She smiled quickly and looked toward the window.”
And then Lucy’s mother began to talk about inconsequential things; memories, people back in their small Illinois town, little tidbits of small-town life, things that had happened to people they both knew – just everyday life. And as her mother talked, the Lucy who left home and had since matured or at least aged into a thirty-something began to see her mother – and to see herself.
Mother-daughter relationships are always complicated, even in the best of situations. Sometimes moving far away is the only way to detach enough from dysfunctional family relationships to be able to begin to see those relationships from an objective point of view. And sometimes even that isn’t enough, especially if a family has been very dysfunctional. We all do the best we can to shed the bad stuff and embrace the good stuff from our families. Lucy is given an amazing opportunity, although she is a bit of a captive since she can’t leave her hospital bed. Maybe that’s what she needed, to be held captive while she comes face-to-face with her mother, but as an adult with a career and with a family of her own.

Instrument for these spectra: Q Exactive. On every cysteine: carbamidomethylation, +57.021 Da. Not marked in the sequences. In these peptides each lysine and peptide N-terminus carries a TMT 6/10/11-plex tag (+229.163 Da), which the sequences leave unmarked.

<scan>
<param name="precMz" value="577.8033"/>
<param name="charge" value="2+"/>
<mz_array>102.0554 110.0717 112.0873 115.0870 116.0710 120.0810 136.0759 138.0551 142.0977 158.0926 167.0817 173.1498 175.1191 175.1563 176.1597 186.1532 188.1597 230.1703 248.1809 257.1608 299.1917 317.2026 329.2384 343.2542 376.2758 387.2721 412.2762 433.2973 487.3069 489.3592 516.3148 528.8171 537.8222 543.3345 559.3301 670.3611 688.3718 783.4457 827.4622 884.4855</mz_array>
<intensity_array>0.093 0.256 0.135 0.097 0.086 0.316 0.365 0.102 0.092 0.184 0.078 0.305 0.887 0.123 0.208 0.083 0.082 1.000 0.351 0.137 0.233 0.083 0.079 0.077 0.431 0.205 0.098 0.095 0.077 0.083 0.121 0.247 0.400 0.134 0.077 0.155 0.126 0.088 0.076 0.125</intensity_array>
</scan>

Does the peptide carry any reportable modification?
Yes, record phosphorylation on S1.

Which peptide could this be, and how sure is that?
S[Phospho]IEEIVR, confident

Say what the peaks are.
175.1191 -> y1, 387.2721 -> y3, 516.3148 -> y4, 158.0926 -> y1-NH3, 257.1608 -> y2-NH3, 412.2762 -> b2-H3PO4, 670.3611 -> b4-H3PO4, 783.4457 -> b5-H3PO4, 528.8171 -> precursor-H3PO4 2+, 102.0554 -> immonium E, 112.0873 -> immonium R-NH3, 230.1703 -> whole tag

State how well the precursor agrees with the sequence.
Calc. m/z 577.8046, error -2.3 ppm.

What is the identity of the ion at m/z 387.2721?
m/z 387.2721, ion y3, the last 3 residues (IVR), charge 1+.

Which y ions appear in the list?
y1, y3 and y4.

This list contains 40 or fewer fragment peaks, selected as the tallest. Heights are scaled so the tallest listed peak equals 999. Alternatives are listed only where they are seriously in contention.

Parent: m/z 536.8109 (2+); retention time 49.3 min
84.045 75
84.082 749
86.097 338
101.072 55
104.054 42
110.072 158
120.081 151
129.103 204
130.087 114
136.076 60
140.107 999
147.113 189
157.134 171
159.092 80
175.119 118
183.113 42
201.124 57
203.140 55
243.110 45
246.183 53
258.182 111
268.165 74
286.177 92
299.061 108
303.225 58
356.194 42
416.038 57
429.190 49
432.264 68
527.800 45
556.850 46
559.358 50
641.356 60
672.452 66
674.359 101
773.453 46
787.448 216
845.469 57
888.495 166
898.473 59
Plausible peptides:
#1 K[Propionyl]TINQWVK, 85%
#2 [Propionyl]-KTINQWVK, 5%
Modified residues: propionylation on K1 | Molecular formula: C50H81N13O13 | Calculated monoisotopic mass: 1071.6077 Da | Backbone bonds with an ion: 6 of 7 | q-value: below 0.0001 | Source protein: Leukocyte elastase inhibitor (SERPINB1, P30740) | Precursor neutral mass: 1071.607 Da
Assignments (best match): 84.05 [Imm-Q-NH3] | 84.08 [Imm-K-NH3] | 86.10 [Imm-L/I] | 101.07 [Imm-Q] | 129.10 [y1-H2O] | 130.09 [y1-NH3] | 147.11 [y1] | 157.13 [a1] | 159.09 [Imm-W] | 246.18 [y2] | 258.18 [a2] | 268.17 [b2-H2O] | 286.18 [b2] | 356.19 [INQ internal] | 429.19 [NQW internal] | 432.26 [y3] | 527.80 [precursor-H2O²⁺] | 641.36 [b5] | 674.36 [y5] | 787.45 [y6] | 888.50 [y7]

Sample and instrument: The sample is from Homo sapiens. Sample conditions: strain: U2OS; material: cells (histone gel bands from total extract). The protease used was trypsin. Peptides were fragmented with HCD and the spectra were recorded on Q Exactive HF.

My Name Is Lucy Barton may sound like a highly emotional, tense novel, yet it is relayed to the reader by Lucy without knee-jerk emotion on the surface at least. Underneath the words, however, is a lot of tension and longing for how things might have been. And this is not a long novel – it doesn’t have to be because there is so much power on every page. Does it provoke emotion? Yes, at least it did for me. At times, it was hard for me to read because it touched things in my past. I can’t say what it will provoke in you because each of us is different. Above all, I believe this is an honest novel. It doesn’t pull any punches and it doesn’t go off into fairy tale, happily ever after territory. It’s very real. And it’s also hopeful about our ability to get past our stories and to deal with what is, which is a huge gift. Is it for you? I don’t know. Obviously a lot of people think it’s for them because it’s a New York Times bestseller only a week or so after it was published. If you like masterfully written stories about family, then I don’t hesitate to recommend My Name Is Lucy Barton.
Can’t wait to read it? My Name Is Lucy Barton is available in all formats from your favorite online bookseller below. Just click the link to order it. If you download it as an e-book, you can have it to read immediately!
I’d love to get your comments on My Name Is Lucy Barton, Elizabeth Strout and/or her other work, and/or this review.
Click here to read our review of The Burgess Boys.